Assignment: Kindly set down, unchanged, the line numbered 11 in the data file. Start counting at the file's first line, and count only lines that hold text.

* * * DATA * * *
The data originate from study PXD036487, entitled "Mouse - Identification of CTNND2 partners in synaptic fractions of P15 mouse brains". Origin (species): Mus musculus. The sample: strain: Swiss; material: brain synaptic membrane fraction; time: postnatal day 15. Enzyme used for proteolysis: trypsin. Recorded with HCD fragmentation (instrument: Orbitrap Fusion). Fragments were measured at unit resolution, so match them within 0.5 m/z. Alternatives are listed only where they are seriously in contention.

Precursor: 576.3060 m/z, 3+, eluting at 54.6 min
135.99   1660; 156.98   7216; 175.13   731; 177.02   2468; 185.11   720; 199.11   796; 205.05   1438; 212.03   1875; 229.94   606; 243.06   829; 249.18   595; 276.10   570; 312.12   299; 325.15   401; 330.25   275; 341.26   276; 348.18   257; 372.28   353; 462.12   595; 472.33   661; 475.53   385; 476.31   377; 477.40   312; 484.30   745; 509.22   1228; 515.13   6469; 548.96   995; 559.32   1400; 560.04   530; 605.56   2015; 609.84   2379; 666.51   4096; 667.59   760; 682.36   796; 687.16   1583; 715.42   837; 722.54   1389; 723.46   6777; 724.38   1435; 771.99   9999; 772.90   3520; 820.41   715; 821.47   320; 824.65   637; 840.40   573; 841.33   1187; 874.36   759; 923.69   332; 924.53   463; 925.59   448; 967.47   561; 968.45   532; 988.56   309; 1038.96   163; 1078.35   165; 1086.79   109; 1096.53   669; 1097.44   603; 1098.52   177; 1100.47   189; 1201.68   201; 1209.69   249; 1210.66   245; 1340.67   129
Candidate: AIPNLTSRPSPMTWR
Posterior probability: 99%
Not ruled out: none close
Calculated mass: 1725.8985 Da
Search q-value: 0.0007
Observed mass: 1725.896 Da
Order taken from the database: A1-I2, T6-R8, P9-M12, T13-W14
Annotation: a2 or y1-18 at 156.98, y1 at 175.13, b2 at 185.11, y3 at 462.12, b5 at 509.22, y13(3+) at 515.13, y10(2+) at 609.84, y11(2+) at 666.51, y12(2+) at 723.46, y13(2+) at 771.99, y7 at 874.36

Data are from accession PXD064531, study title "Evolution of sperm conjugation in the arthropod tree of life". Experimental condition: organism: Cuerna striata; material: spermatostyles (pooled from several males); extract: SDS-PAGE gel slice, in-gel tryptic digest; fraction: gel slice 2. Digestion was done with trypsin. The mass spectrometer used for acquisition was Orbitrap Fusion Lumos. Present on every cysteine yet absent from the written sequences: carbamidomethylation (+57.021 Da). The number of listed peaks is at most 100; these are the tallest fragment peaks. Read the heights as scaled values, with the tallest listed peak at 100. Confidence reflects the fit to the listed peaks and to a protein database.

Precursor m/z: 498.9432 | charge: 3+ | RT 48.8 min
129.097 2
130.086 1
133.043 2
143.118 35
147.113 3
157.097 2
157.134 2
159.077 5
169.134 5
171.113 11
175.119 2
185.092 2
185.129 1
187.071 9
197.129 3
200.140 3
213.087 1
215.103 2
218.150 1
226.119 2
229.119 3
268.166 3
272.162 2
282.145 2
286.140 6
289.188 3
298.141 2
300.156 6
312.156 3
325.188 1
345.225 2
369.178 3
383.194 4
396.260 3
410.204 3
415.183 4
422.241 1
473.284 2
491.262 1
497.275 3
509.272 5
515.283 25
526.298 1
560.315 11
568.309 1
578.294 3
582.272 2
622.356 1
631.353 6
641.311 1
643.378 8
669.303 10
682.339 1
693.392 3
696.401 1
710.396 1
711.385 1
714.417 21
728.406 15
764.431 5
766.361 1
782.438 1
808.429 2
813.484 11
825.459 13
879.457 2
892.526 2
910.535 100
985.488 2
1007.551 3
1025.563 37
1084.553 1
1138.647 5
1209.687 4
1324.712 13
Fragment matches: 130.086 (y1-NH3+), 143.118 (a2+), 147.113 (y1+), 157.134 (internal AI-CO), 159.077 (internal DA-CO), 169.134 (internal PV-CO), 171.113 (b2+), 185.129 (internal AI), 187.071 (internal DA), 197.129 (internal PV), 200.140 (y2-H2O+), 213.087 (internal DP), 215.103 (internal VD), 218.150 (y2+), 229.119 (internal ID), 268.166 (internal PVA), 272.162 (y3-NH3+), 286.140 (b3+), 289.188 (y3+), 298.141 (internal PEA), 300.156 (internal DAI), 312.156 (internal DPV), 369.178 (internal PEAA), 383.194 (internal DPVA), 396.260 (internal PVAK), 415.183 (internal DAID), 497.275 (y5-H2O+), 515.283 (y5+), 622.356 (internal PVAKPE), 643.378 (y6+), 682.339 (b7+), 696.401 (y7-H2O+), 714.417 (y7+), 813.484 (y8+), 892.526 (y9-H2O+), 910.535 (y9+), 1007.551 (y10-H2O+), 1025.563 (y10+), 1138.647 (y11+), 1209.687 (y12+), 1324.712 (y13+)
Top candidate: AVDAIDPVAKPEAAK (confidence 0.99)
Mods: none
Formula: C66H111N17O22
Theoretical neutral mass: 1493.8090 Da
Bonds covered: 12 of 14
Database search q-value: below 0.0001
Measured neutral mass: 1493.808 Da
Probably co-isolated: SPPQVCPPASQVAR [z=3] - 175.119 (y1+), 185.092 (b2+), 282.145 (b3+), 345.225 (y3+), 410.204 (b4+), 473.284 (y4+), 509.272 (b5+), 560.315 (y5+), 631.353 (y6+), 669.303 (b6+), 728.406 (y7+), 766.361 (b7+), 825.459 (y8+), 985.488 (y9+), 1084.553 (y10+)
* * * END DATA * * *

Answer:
Annotation: a2 or y1-18 at 156.98, y1 at 175.13, b2 at 185.11, y3 at 462.12, b5 at 509.22, y13(3+) at 515.13, y10(2+) at 609.84, y11(2+) at 666.51, y12(2+) at 723.46, y13(2+) at 771.99, y7 at 874.36